Rest assured, one can take time to make many a sandwich while playing Super Godzilla…

Okay fine, the “fighting” in Super Godzilla has at least some level of interactivity to it, but believe when I say it; it’s not much.

Basically, when one enters into combat with an enemy monster, the screen morphs from the overhead map to a 2D sprite-based fighting game layout.

Pictured: The Thrilling Battle Screen...

From this screen, the player can make use of 3 buttons and maneuvers:

Punching, blocking, and using items.

While blocking is self-explanatory, landing a punch is required in order to initiate the aforementioned cutscene attacks, which are empowered by the player’s “fighting spirit” meter at the bottom of the player’s HUD.

As one would expect, given it’s massive place on the HUD, the “fighting spirit” meter is the crux of the Super Godzilla “fighting” system.

When one advances towards one’s opponent in Super Godzilla, the player’s “fighting spirit” increases, gradually falling when the player retreats.

Upon landing a punch on the enemy, the player’s “fighting spirit” will freeze in place, inviting the player to retreat and open up the attack command window at the center of the HUD.

Depending of the volume of the player’s “fighting spirit,” as well as the distance that they retreat, the player will be given more powerful attack commands to select from.

In all Godzilla has access to 4 attack commands: tail whip, body slam, fire breath, and hyper fire breath from weakest to strongest respectively.

Sadly, no tail slide though...

Items gathered from the “finding” phase of each level consist of instant use health power-ups, defense boosters, and a “fighting” spirit

Perhaps the worst part of the gameplay system, was the addition of enemy UFOs as random encounter enemies in most of the stages.

Taking only 1 hit to destroy, these UFOs absolutely shit ALL OVER what little enjoyment was to be derived from the “finding” portion of each level.

I don’t mind random encounters in RPGs, but when said encounters involve only 1 enemy type, and a pathetically weak one at that; I just don’t get it.

I suppose it doesn’t help that many of the levels in Super Godzilla have time limits, making these random encounters have zero possibility of doing damage to you, but still serving to potentially end your game through wasting your motherfucking time…

Make no mistake, finding and killing the Mothership hidden in each stage is deeply advised, as it is the only thing that will stop you from having to fight baby UFOs every 5 seconds.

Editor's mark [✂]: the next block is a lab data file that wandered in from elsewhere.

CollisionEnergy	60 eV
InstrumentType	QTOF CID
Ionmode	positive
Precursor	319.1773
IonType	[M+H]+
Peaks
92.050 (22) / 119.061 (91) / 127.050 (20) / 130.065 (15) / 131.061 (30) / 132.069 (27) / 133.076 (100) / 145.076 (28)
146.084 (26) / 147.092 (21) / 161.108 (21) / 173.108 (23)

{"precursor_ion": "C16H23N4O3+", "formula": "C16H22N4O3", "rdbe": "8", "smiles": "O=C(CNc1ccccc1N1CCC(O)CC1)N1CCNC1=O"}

KILL IT WITH FIRE.

Despite the bland and painfully slow-paced gameplay, Super Godzilla did have a few little things going for it.

For instance, during the “finding” portion of each level, the player was often free to choose their own path in maneuvering the map, making item gathering and avoidance of stationary enemy emplacements entirely up to the player.

In addition to this, there’s a great deal of variety in the tasks heaped on the player on their plodding march to finding the enemy monster.

For instance, in the 3rd stage, you are required to raid (read: step on) several enemy bases in order to free a captive scientist.

In the 4th stage, the player must do battle with a pair of Battra’s, however if one is quick enough in reaching the second while it is still in it’s chrysalis, it is in fact possible to destroy it before it hatches.

These variations in gameplay also extend to the “fighting” segments of the game in the form of each enemy monster having certain attacks in Godzilla’s repertoire that are ineffective against them.

Thankfully, most of these variations are fairly logical, with Biollante’s superior mass making her invulnerable to Godzilla’s body slam attack, and Battra’s speed making them unable to be hit by anything but Godzilla’s most powerful fire breath attack.

Yeah, somehow I don't think running into it would be an advisable course of action...

Toho can suck a dick though for making Mechagodzilla able to counter Godzilla’s basic fire breath.

I know he did in the movies, but for fuck’s sake; didja’ really have to make the fire breath one of the most common attacks to pop up in the attack window?